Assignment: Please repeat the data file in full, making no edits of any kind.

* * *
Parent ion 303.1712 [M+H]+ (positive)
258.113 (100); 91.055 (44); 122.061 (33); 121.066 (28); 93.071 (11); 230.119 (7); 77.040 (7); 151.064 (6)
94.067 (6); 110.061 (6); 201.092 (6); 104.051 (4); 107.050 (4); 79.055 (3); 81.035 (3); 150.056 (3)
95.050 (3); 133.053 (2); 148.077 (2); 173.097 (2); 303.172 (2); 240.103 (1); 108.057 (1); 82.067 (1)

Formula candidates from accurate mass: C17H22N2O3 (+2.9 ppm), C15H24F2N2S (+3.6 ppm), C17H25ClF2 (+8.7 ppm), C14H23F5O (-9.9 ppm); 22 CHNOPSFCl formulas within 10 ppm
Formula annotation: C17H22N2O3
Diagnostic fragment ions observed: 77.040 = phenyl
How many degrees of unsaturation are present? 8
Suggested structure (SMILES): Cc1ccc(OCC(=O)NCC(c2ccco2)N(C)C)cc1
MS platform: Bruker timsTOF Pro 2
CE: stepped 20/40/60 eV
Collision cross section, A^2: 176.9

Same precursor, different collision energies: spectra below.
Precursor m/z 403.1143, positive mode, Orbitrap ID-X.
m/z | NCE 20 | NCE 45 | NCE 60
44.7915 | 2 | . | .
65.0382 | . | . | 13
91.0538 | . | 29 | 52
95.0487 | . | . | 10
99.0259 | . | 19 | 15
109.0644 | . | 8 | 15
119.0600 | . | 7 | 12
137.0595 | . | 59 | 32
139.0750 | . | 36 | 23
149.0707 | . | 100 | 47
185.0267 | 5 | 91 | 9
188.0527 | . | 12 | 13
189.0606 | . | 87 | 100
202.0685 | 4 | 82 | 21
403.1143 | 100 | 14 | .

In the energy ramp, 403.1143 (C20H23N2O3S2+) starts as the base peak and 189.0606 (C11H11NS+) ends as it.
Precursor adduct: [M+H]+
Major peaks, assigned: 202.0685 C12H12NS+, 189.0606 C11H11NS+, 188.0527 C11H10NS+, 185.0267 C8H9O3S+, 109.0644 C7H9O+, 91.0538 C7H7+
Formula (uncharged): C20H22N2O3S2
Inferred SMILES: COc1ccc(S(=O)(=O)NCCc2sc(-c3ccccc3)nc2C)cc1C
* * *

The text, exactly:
Parent ion 303.1712 [M+H]+ (positive)
258.113 (100); 91.055 (44); 122.061 (33); 121.066 (28); 93.071 (11); 230.119 (7); 77.040 (7); 151.064 (6)
94.067 (6); 110.061 (6); 201.092 (6); 104.051 (4); 107.050 (4); 79.055 (3); 81.035 (3); 150.056 (3)
95.050 (3); 133.053 (2); 148.077 (2); 173.097 (2); 303.172 (2); 240.103 (1); 108.057 (1); 82.067 (1)

Formula candidates from accurate mass: C17H22N2O3 (+2.9 ppm), C15H24F2N2S (+3.6 ppm), C17H25ClF2 (+8.7 ppm), C14H23F5O (-9.9 ppm); 22 CHNOPSFCl formulas within 10 ppm
Formula annotation: C17H22N2O3
Diagnostic fragment ions observed: 77.040 = phenyl
How many degrees of unsaturation are present? 8
Suggested structure (SMILES): Cc1ccc(OCC(=O)NCC(c2ccco2)N(C)C)cc1
MS platform: Bruker timsTOF Pro 2
CE: stepped 20/40/60 eV
Collision cross section, A^2: 176.9

Same precursor, different collision energies: spectra below.
Precursor m/z 403.1143, positive mode, Orbitrap ID-X.
m/z | NCE 20 | NCE 45 | NCE 60
44.7915 | 2 | . | .
65.0382 | . | . | 13
91.0538 | . | 29 | 52
95.0487 | . | . | 10
99.0259 | . | 19 | 15
109.0644 | . | 8 | 15
119.0600 | . | 7 | 12
137.0595 | . | 59 | 32
139.0750 | . | 36 | 23
149.0707 | . | 100 | 47
185.0267 | 5 | 91 | 9
188.0527 | . | 12 | 13
189.0606 | . | 87 | 100
202.0685 | 4 | 82 | 21
403.1143 | 100 | 14 | .

In the energy ramp, 403.1143 (C20H23N2O3S2+) starts as the base peak and 189.0606 (C11H11NS+) ends as it.
Precursor adduct: [M+H]+
Major peaks, assigned: 202.0685 C12H12NS+, 189.0606 C11H11NS+, 188.0527 C11H10NS+, 185.0267 C8H9O3S+, 109.0644 C7H9O+, 91.0538 C7H7+
Formula (uncharged): C20H22N2O3S2
Inferred SMILES: COc1ccc(S(=O)(=O)NCCc2sc(-c3ccccc3)nc2C)cc1C